Mad Backer is back with a vengeance

WESTMINSTER -- Bart Scott launched himself like a human weapon, inflicting so much force on running back Ray Rice that he popped off the rookie's helmet. Scott celebrated the intimidating tackle Monday morning by picking up Rice's helmet and tossing it downfield. The illegal action triggered a penalty from the NFL officials visiting McDaniel College, and sent Rice searching for his headgear.

At least, Scott didn't hurl the yellow flag into the stands as he did during the final minutes of a controversial loss last season to the New England Patriots marred by confrontations with officials that led to fines for Scott and several of his teammates.

One year removed from a disappointing season where his impact was curtailed significantly, the former Pro Bowl linebacker arrived in Westminster in an angry, determined mood.

"I'm pissed off," Scott said. "I could try to fake like I'm all happy and stuff. I'm ready to really make some people pay.

"I'm ready to put some pain on people. I'm tired of talking about it. I just want to line up against somebody and make them feel what we had to feel last year and stomp 'em out." Known as the "Mad Backer," Scott has the personality of a hard-hitting, trash-talking athlete who brings the edge of his inner-city Detroit upbringing with him onto the football field.

That aggressive mentality is contrasted by the easygoing off-field nature of an economics graduate who lectures children about the dangers of drugs and gangs. Scott is a family man whose father, Bartholomew Sr., encouraged a love for history, including the military exploits of Hannibal.

Scott is still frustrated about last season, and excited about the renewed emphasis of a defensive scheme he used to lead all NFL inside linebacker with 9 1/2 sacks two years ago.

Last year, Scott dropped to one sack as he wasn't involved nearly as much in the blitz package. He was also knocked off his feet on a vicious block from Pittsburgh Steelers wide receiver Hines Ward, one of his biggest rivals.

"Bart is hungry," defensive coordinator Rex Ryan said. "He wants to be the best. Greg Mattison really broke down his game and studied it and he's getting back to doing the little things.

"When Bart is doing things right, he's as good as any linebacker in the league. I'm excited to see him flying around and being the explosive hitter that he is."

Scott wants to get back to his knockout style of 2006, which was punctuated by a tackle of Steelers quarterback Ben Roethlisberger regarded as the hit of the year in many NFL circles.

"I like everything about Bart," Ravens coach John Harbaugh said. "I think the thing he's really committed to right now is becoming a more fundamentally sound football player."

Known for his colorful approach to football and public speaking, Scott has no intentions of changing. He's always going to wear his emotions on his sleeve.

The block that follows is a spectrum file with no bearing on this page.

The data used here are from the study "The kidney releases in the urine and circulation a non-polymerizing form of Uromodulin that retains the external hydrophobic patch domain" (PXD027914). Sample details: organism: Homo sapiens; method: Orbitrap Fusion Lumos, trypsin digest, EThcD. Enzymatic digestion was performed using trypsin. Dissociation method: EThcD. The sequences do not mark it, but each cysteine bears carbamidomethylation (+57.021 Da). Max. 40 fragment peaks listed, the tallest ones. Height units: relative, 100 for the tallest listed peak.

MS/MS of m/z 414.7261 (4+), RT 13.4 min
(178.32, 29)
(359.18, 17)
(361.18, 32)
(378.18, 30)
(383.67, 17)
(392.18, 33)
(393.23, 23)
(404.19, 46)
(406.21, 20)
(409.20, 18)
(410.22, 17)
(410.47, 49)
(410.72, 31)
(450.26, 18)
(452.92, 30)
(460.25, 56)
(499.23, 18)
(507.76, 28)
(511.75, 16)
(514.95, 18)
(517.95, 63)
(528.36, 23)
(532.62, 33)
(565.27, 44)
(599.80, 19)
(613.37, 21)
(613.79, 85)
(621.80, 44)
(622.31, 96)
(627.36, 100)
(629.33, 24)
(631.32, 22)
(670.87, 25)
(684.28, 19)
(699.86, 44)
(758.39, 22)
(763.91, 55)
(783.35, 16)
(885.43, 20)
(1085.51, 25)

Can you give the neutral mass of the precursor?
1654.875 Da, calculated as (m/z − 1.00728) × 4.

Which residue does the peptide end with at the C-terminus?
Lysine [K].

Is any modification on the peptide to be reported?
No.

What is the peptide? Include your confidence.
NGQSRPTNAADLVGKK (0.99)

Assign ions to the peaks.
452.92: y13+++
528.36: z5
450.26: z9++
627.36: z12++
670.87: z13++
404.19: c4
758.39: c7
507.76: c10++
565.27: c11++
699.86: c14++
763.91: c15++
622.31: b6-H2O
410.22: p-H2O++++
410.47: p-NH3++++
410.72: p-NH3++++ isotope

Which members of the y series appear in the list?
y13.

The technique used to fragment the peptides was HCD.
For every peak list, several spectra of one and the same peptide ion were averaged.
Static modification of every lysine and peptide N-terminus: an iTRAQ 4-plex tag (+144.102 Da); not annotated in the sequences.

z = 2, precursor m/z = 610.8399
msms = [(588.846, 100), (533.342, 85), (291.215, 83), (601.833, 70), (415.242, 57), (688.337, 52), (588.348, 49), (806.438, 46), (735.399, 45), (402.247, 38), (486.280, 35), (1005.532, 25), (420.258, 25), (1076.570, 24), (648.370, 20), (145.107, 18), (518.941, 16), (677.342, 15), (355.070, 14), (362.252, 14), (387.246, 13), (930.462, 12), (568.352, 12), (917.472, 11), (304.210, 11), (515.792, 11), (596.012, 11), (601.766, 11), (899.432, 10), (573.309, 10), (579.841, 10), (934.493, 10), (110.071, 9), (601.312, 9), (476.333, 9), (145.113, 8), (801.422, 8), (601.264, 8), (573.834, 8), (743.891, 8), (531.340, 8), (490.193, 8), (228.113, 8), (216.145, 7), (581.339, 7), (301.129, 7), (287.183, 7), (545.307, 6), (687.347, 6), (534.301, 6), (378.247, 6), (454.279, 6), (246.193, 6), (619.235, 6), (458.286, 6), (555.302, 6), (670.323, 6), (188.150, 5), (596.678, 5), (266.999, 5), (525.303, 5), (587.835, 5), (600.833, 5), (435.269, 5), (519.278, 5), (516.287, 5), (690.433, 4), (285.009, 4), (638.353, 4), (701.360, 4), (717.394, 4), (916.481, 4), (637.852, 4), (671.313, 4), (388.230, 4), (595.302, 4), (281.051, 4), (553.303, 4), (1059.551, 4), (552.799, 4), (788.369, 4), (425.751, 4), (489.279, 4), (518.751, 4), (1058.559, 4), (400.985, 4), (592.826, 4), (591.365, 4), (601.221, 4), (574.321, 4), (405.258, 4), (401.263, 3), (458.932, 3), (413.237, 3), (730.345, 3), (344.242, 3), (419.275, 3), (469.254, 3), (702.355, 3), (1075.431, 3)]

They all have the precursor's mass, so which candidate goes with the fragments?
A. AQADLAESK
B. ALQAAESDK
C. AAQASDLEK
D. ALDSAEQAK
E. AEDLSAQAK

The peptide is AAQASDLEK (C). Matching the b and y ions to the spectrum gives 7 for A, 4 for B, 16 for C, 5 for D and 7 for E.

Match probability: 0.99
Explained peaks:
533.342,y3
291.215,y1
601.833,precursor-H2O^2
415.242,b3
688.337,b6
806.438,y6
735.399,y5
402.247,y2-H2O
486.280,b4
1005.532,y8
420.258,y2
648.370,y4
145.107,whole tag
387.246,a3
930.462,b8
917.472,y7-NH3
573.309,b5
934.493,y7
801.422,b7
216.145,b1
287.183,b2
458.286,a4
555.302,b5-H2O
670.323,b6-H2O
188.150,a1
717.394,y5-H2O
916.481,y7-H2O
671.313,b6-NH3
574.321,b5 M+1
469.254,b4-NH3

"After sitting with my high-school coach, the guy who created this monster, he said I was way too nice, too political," Scott said. "So, I'm just going to go back to just choking the hell out of people and let the coaches calm me down."

Scott is completely recovered from a knee injury that sapped his strength and speed last year.

Entering his seventh NFL season, the former undrafted free agent from Southern Illinois has 404 career tackles, 14 1/2 sacks and three interceptions. He has registered 100 tackles for three consecutive seasons.

Last season, he took on the old pass-coverage responsibilities of New England Patriots linebacker Adalius Thomas, who left Baltimore after the 2006 season. Playing in zone coverage, Scott's big plays dwindled.

"They didn't turn me loose," Scott said. "I like to talk trash, play hard and get after the quarterback."

The defense dipped to 32 sacks after posting 60 the previous year. Injuries to defensive end Trevor Pryce and cornerbacks Chris McAlister and Samari Rolle due to injuries were felt throughout a defense that also became too predictable.

Virtually every time Scott lined up at middle linebacker, offenses knew the former college safety was going to blitz.

"You don't replace a Chris McAlister or Samari Rolle with a Bart Scott in coverage," Scott said. "We just tried to put it all right on our shoulders. I think it slowed us down as far as being aggressive.

"I'm extremely pissed off, even more than ever. Teams didn't finish us. I guarantee if we get the opportunity, we're going to stomp them through the ground."

Scott is entering the final year of a $13.5 million contract that included a $6.5 million signing bonus. His agent said that the Ravens have expressed interest in drawing up a new deal, but nothing is imminent.

Plus, fellow linebackers Ray Lewis and Terrell Suggs' deals are expiring after this year, too.

Scott has never forgotten that he entered the NFL as an obscure former Division I-AA player who received a $500 signing bonus and a shot to prove himself.

"I couldn't care less, I'm blessed," Scott said. "I'm an 18-round slappy. I am the people's champion.

"If we would have placed a bet, the odds probably would have been 100-1 that I would be the guy who could start and finish a long career with one team. I love the city, I embrace the town. I would love to finish here."

Aaron Wilson covers the Baltimore Ravens for the Carroll County Times and the Annapolis Capital.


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